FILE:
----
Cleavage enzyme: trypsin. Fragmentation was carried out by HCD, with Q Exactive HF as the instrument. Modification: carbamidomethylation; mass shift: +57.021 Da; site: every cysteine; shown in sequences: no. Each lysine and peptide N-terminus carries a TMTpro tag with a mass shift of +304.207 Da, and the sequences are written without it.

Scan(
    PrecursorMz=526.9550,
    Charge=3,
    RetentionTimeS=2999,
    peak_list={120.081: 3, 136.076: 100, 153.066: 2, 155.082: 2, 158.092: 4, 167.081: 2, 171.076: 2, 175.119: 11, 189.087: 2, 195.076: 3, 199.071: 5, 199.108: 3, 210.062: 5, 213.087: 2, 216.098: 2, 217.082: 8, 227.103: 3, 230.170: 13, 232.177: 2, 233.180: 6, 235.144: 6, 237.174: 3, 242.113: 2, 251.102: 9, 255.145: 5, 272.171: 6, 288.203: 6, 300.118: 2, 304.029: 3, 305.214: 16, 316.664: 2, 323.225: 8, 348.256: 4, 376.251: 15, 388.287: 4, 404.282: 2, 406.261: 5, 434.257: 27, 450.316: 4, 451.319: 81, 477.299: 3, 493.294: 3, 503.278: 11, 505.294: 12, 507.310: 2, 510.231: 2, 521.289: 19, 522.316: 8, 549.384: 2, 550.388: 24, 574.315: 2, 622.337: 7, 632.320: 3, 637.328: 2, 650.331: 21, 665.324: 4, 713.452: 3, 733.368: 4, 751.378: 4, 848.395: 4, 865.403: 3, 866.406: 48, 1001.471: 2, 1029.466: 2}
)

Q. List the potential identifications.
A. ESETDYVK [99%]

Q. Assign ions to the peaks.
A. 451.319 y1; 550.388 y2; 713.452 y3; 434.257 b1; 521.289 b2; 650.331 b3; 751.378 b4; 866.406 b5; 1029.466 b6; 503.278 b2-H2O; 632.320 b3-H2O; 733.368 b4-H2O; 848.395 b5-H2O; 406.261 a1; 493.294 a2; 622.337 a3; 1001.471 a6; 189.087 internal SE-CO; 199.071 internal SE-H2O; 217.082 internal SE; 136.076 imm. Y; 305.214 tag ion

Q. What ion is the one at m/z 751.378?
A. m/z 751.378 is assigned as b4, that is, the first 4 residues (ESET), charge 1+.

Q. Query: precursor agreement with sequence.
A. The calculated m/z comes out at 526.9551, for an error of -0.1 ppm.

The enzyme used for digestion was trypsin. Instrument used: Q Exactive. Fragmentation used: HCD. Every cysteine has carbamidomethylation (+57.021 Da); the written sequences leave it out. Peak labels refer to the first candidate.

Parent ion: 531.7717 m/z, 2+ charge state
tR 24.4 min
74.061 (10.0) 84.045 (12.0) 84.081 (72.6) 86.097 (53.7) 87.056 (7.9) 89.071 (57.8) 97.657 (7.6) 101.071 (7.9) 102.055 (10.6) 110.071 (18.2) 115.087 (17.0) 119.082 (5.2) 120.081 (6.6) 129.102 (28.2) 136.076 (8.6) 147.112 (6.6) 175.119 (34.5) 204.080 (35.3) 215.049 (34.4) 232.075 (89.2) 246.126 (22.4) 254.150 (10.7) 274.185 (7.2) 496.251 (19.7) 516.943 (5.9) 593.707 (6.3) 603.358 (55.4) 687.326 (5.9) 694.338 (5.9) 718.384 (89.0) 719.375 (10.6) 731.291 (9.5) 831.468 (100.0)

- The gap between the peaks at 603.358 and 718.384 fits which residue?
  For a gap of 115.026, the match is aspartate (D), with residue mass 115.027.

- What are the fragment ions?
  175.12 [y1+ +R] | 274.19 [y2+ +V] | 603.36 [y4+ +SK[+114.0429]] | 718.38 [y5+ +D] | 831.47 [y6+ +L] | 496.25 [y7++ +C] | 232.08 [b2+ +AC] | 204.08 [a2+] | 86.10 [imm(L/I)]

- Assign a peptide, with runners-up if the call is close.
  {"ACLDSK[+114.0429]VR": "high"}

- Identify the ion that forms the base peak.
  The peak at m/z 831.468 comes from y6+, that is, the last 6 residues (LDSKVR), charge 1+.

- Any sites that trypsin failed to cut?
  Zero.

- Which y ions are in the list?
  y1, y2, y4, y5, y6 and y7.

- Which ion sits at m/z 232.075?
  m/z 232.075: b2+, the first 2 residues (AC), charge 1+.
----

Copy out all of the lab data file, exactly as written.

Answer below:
Cleavage enzyme: trypsin. Fragmentation was carried out by HCD, with Q Exactive HF as the instrument. Modification: carbamidomethylation; mass shift: +57.021 Da; site: every cysteine; shown in sequences: no. Each lysine and peptide N-terminus carries a TMTpro tag with a mass shift of +304.207 Da, and the sequences are written without it.

Scan(
    PrecursorMz=526.9550,
    Charge=3,
    RetentionTimeS=2999,
    peak_list={120.081: 3, 136.076: 100, 153.066: 2, 155.082: 2, 158.092: 4, 167.081: 2, 171.076: 2, 175.119: 11, 189.087: 2, 195.076: 3, 199.071: 5, 199.108: 3, 210.062: 5, 213.087: 2, 216.098: 2, 217.082: 8, 227.103: 3, 230.170: 13, 232.177: 2, 233.180: 6, 235.144: 6, 237.174: 3, 242.113: 2, 251.102: 9, 255.145: 5, 272.171: 6, 288.203: 6, 300.118: 2, 304.029: 3, 305.214: 16, 316.664: 2, 323.225: 8, 348.256: 4, 376.251: 15, 388.287: 4, 404.282: 2, 406.261: 5, 434.257: 27, 450.316: 4, 451.319: 81, 477.299: 3, 493.294: 3, 503.278: 11, 505.294: 12, 507.310: 2, 510.231: 2, 521.289: 19, 522.316: 8, 549.384: 2, 550.388: 24, 574.315: 2, 622.337: 7, 632.320: 3, 637.328: 2, 650.331: 21, 665.324: 4, 713.452: 3, 733.368: 4, 751.378: 4, 848.395: 4, 865.403: 3, 866.406: 48, 1001.471: 2, 1029.466: 2}
)

Q. List the potential identifications.
A. ESETDYVK [99%]

Q. Assign ions to the peaks.
A. 451.319 y1; 550.388 y2; 713.452 y3; 434.257 b1; 521.289 b2; 650.331 b3; 751.378 b4; 866.406 b5; 1029.466 b6; 503.278 b2-H2O; 632.320 b3-H2O; 733.368 b4-H2O; 848.395 b5-H2O; 406.261 a1; 493.294 a2; 622.337 a3; 1001.471 a6; 189.087 internal SE-CO; 199.071 internal SE-H2O; 217.082 internal SE; 136.076 imm. Y; 305.214 tag ion

Q. What ion is the one at m/z 751.378?
A. m/z 751.378 is assigned as b4, that is, the first 4 residues (ESET), charge 1+.

Q. Query: precursor agreement with sequence.
A. The calculated m/z comes out at 526.9551, for an error of -0.1 ppm.

The enzyme used for digestion was trypsin. Instrument used: Q Exactive. Fragmentation used: HCD. Every cysteine has carbamidomethylation (+57.021 Da); the written sequences leave it out. Peak labels refer to the first candidate.

Parent ion: 531.7717 m/z, 2+ charge state
tR 24.4 min
74.061 (10.0) 84.045 (12.0) 84.081 (72.6) 86.097 (53.7) 87.056 (7.9) 89.071 (57.8) 97.657 (7.6) 101.071 (7.9) 102.055 (10.6) 110.071 (18.2) 115.087 (17.0) 119.082 (5.2) 120.081 (6.6) 129.102 (28.2) 136.076 (8.6) 147.112 (6.6) 175.119 (34.5) 204.080 (35.3) 215.049 (34.4) 232.075 (89.2) 246.126 (22.4) 254.150 (10.7) 274.185 (7.2) 496.251 (19.7) 516.943 (5.9) 593.707 (6.3) 603.358 (55.4) 687.326 (5.9) 694.338 (5.9) 718.384 (89.0) 719.375 (10.6) 731.291 (9.5) 831.468 (100.0)

- The gap between the peaks at 603.358 and 718.384 fits which residue?
  For a gap of 115.026, the match is aspartate (D), with residue mass 115.027.

- What are the fragment ions?
  175.12 [y1+ +R] | 274.19 [y2+ +V] | 603.36 [y4+ +SK[+114.0429]] | 718.38 [y5+ +D] | 831.47 [y6+ +L] | 496.25 [y7++ +C] | 232.08 [b2+ +AC] | 204.08 [a2+] | 86.10 [imm(L/I)]

- Assign a peptide, with runners-up if the call is close.
  {"ACLDSK[+114.0429]VR": "high"}

- Identify the ion that forms the base peak.
  The peak at m/z 831.468 comes from y6+, that is, the last 6 residues (LDSKVR), charge 1+.

- Any sites that trypsin failed to cut?
  Zero.

- Which y ions are in the list?
  y1, y2, y4, y5, y6 and y7.

- Which ion sits at m/z 232.075?
  m/z 232.075: b2+, the first 2 residues (AC), charge 1+.